Formula E may seem like a series filled with big-data peddling, buzzword-filled vernacular, but it’s far from a terrifying, techy stereotype, explains Sam Smith
With roots in old-school engineering and more than its fair share of experienced racers pulling the strings, that image can quickly be cast aside.
While there are plenty of bright young things plying their craft into making FE cars go that little bit further on limited energy, they work closely with those that have seen action in plenty of well-worn, grimy paddocks from the previous century.
Links to some of the main players in FE form a maze-like trail around the employment history of those in single-seater racing. This is particularly evident between the Renault e.dams, Audi Sport ABT Schaeffler and Venturi teams.
Just over 25 years ago, in the ambitious world of the FIA European Formula 3000 Championship, four individuals from these three current FE teams worked together, for the same team.
DAMS founder Jean-Paul Driot then managed a wide-eyed and ambitious 19-year-old called Allan McNish. The team had engineering support from current Renault tech chief Vincent Gaillardot and Venturi’s head of engineering Jacky Eeckeleart.
While Gaillardot focused on Érik Comas, with whom he had arrived at the team after French F3 success in 1988, Eeckelaert became Laurent Aïello’s engineer a few years later with the ill-fated Lola T91/50. Yet together they worked, under the same hotbed of talent that Driot assembled at the end of the 1980s with the then freshly retired Formula 1 firebrand René Arnoux.
Twenty-seven years on and McNish sits across the table from Driot at Formula E meetings as an equal team principal.
The drivers that have passed through DAMS’ doors are well known. As well as Comas and McNish there were Jean-Marc Gounon, Olivier Panis, Jean-Christophe Boullion, Sebastien Bourdais, Kazuki Nakajima, Romain Grosjean and Toro Rosso’s Pierre Gasly.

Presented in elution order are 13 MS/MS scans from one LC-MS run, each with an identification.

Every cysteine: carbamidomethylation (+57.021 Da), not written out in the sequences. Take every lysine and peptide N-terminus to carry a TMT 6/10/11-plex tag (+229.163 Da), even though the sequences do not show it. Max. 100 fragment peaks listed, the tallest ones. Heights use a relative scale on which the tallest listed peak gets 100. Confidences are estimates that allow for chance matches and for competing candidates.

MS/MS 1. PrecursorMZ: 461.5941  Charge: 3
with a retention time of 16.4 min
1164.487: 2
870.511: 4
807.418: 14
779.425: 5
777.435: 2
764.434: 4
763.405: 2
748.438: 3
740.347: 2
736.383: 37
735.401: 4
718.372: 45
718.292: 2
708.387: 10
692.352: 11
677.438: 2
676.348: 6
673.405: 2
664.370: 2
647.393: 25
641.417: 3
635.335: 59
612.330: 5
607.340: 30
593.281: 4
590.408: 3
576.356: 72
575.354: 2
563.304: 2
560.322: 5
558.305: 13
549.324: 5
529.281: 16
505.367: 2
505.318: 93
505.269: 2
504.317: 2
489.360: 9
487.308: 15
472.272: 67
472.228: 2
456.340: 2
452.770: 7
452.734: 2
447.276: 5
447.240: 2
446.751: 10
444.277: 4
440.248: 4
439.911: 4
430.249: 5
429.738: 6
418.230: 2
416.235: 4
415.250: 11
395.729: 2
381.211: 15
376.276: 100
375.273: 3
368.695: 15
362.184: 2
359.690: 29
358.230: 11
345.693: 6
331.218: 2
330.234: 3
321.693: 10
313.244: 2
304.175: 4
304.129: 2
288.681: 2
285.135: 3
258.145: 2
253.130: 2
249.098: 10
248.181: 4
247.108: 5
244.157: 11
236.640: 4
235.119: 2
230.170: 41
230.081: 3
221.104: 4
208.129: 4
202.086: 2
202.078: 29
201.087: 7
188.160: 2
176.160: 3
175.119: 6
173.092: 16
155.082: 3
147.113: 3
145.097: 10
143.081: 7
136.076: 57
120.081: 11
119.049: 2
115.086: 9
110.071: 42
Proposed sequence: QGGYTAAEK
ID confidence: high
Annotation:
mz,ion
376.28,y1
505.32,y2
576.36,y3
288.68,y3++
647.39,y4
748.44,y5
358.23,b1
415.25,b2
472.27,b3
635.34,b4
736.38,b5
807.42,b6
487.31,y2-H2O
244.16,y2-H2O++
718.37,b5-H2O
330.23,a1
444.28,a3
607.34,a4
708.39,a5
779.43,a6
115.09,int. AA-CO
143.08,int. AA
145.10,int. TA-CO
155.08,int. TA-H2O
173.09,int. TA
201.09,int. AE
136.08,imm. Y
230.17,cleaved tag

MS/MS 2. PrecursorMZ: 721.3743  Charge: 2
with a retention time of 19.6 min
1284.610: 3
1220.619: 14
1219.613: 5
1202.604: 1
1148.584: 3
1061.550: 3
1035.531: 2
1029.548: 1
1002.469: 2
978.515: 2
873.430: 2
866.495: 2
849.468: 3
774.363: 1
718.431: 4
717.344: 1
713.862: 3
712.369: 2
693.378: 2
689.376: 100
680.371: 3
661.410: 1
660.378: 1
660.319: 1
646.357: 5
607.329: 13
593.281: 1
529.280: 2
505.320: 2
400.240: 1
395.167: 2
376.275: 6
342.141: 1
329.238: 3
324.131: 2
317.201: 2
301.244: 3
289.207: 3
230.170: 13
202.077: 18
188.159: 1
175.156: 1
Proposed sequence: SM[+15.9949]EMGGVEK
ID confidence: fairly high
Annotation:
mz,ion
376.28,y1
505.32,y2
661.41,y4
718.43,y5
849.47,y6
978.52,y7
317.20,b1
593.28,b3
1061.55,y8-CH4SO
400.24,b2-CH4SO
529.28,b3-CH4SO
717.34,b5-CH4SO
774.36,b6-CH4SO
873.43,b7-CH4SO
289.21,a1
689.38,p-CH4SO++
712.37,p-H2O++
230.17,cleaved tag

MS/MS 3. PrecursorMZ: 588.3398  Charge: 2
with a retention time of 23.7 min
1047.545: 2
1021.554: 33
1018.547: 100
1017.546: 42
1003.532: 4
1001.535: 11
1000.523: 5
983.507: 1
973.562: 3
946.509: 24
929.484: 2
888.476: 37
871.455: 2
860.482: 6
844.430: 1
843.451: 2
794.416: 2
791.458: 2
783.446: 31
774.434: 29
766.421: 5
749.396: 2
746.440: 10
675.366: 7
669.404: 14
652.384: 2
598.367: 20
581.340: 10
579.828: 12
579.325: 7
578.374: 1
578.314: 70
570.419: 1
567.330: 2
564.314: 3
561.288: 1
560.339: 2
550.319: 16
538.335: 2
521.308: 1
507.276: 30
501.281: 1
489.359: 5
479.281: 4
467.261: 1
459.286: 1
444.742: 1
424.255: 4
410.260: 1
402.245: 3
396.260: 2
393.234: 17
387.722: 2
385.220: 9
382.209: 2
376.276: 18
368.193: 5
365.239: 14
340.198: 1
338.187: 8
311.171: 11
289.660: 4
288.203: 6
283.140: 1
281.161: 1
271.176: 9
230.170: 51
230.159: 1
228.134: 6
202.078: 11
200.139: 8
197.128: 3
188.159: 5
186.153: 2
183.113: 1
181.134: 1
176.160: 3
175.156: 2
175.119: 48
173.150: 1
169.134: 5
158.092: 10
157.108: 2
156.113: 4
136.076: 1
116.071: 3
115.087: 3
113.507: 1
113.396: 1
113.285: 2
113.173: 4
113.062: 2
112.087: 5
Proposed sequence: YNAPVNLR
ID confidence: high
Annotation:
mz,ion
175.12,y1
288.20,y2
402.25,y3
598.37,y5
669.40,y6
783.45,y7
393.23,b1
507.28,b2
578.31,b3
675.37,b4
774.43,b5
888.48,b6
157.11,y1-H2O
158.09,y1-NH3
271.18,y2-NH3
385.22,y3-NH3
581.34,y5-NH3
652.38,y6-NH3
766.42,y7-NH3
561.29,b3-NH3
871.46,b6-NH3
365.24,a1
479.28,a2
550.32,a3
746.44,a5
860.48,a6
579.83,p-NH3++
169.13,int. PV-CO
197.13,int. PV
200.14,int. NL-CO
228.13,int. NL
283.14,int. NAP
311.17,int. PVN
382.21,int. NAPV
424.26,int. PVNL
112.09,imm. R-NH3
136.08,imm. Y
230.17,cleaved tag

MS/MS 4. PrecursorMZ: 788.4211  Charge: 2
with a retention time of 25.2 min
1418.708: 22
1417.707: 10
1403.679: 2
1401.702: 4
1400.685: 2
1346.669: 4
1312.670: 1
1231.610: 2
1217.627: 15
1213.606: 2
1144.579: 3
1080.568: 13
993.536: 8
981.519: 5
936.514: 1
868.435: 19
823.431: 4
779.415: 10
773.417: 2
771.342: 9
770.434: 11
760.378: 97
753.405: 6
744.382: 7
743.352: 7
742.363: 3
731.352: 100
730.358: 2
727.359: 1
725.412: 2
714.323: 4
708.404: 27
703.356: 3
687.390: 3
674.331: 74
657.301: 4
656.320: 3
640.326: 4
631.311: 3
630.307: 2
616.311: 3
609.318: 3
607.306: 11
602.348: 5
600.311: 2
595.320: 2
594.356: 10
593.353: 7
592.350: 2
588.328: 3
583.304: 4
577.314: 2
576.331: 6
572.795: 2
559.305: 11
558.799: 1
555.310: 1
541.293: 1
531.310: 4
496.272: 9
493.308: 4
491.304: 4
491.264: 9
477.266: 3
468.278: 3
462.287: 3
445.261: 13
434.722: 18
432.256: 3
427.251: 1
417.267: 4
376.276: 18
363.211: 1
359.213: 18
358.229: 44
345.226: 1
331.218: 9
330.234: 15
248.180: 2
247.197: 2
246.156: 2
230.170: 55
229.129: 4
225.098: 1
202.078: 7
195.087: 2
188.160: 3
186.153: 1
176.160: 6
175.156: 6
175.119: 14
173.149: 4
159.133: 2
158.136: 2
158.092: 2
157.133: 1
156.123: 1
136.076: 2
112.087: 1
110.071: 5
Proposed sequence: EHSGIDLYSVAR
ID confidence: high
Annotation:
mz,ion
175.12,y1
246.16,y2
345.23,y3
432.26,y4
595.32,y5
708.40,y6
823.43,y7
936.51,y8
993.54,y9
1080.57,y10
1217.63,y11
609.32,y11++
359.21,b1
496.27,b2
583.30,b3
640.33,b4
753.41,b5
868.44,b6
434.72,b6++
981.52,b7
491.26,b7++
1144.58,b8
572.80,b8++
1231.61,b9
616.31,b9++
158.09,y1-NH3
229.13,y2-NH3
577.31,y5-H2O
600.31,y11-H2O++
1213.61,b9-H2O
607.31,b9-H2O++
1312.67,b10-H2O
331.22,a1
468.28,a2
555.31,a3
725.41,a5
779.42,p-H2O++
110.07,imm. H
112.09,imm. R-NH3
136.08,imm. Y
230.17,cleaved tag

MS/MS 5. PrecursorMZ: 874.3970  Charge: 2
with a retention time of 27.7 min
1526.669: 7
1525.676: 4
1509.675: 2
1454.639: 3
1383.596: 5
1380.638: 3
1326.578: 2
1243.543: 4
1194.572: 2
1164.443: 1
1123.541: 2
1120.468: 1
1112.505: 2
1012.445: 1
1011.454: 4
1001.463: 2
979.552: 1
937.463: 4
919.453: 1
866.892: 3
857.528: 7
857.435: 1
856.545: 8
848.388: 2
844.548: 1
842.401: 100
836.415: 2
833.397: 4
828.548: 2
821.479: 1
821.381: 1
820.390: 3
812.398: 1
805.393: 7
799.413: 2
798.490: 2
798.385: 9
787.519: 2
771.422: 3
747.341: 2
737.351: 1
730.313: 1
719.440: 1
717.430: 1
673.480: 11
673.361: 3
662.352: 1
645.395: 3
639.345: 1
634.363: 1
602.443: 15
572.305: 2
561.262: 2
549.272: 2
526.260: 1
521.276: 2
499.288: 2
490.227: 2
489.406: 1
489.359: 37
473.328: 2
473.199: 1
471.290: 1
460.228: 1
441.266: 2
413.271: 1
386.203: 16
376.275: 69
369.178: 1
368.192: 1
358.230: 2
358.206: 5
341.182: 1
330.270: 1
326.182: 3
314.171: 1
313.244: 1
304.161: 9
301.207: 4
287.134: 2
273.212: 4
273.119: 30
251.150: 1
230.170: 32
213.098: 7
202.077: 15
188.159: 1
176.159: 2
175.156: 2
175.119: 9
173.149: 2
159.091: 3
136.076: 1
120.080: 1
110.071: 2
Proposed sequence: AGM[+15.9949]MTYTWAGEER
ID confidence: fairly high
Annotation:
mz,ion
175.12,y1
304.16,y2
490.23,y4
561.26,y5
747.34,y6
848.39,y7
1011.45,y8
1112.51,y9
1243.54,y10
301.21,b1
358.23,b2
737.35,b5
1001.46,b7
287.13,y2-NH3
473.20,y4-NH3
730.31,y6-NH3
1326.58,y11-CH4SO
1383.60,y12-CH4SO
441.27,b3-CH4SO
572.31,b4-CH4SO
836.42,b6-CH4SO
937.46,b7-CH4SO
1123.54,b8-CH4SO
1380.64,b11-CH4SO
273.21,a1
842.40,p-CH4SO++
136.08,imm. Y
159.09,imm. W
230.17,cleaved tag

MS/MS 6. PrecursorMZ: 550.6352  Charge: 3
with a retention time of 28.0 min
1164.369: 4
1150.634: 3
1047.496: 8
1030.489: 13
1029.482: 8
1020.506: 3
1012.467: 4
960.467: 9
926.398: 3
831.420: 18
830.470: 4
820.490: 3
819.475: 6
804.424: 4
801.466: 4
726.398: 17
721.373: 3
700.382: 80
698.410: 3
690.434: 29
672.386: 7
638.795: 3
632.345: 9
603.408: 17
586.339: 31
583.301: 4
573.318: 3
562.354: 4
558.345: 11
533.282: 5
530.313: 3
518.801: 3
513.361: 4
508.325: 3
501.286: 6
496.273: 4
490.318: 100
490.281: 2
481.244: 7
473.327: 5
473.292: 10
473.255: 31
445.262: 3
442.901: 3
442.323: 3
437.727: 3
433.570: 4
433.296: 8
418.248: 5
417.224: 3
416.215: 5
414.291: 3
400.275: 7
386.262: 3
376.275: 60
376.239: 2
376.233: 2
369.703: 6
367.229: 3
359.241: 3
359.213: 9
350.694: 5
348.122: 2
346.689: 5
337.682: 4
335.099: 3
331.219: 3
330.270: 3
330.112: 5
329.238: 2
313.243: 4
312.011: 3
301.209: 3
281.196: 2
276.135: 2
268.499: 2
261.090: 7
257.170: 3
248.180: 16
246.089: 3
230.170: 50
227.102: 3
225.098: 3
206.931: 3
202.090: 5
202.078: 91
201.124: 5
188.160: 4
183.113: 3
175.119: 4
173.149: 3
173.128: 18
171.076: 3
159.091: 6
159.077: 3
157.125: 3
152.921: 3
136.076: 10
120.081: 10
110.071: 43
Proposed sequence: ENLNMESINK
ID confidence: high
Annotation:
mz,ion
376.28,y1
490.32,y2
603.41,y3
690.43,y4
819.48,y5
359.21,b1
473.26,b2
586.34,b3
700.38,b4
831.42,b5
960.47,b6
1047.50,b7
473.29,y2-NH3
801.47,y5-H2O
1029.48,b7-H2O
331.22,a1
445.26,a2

Less well known are those in the background, such as ACO Sporting boss Vincent Beaumesnil and McLaren racing director, Éric Boullier. They both cut their racing teeth with DAMS in single-seater and sports car racing from the late 1990s.
An additional branch sprouts from this family tree within the FE paddock as Andretti team manager Rob Arnott was the man in charge of team operations at DAMS through much of its Formula 3000 success in the 1990s.
Now, McNish, Driot, Gaillardot, Eeckelaert and Arnott are all in the current maelstrom of EV engineering and competition. If you believe the hype – and so far it has been maintained and in fact exceeded – then Formula E is the most crucial and future orientated strand of racing.
Yet FE’s technical roots lie in F1’s changes over the past 10 years. “Formula 1 was quite advanced in the last decade,” said Gaillardot at the recent FE test at Valencia. “When I saw the rules from the FIA allowing a KERS system [in 2007], which was then banned for one year following its return in 2009, I was excited,”.
“Already, there was some activity here within Renault, but it was still a very small department so I think that we just realised at that time that [KERS] would start to be quite an important topic for the future and that is when we decided to improve our competency.
“When everybody saw that electric vehicles would be the future, they started to move in the direction of hybrid power at the end of 2014.
“But even in 2012, we started to realise that we should start to have a map and development so that we would be on top of this technology for the future; hybrid power was relevant for the future road car.”
The links quickly formed between e.DAMS and the Renault Formula 1 project, with Alain Prost a key figure. Gaillardot and Prost first worked together in 1993, when Vincent was Damon Hill’s engineer. “There was always an underlying link between DAMS and Renault, mainly through Prost and the parameters of Formula E, because it is not only the electrical powertrain that links them but the control part of the gearbox and some chassis items,” continued Gaillardot.
“I came back to supervise this project in Viry-Châtillon as I was leading the R&D activity there. For me, it was a good opportunity to combine all the values and experience I had from the past and put me back on a project with Driot and Prost.”
The complexity of hybrid and electrical engineering has seen headcounts expand massively as Gaillardot describes: “If I remember when I arrived in F1 in 1990 in Viry it was at the beginning of the new engine development structure and we had 70-80 people on it. Now we have around 400 on the hybrid engine.”
Gaillardot and his Viry-Châtillon-honed squad change again after the news earlier this week that Renault’s sister-brand Nissan will now spearhead the Formula E effort.
In motor sport, nothing stays the same for long, but the changes usually come full-circle at some stage.
“When I was 12 or 14 I was already looking to racing and with my parents, I was living only about 10 miles away from Viry-Châtillon,” recalls Gaillardot.
“Every time we passed it on the motorway I said that I wanted to work there. I guess the early dreams are where it all starts for us old guys!”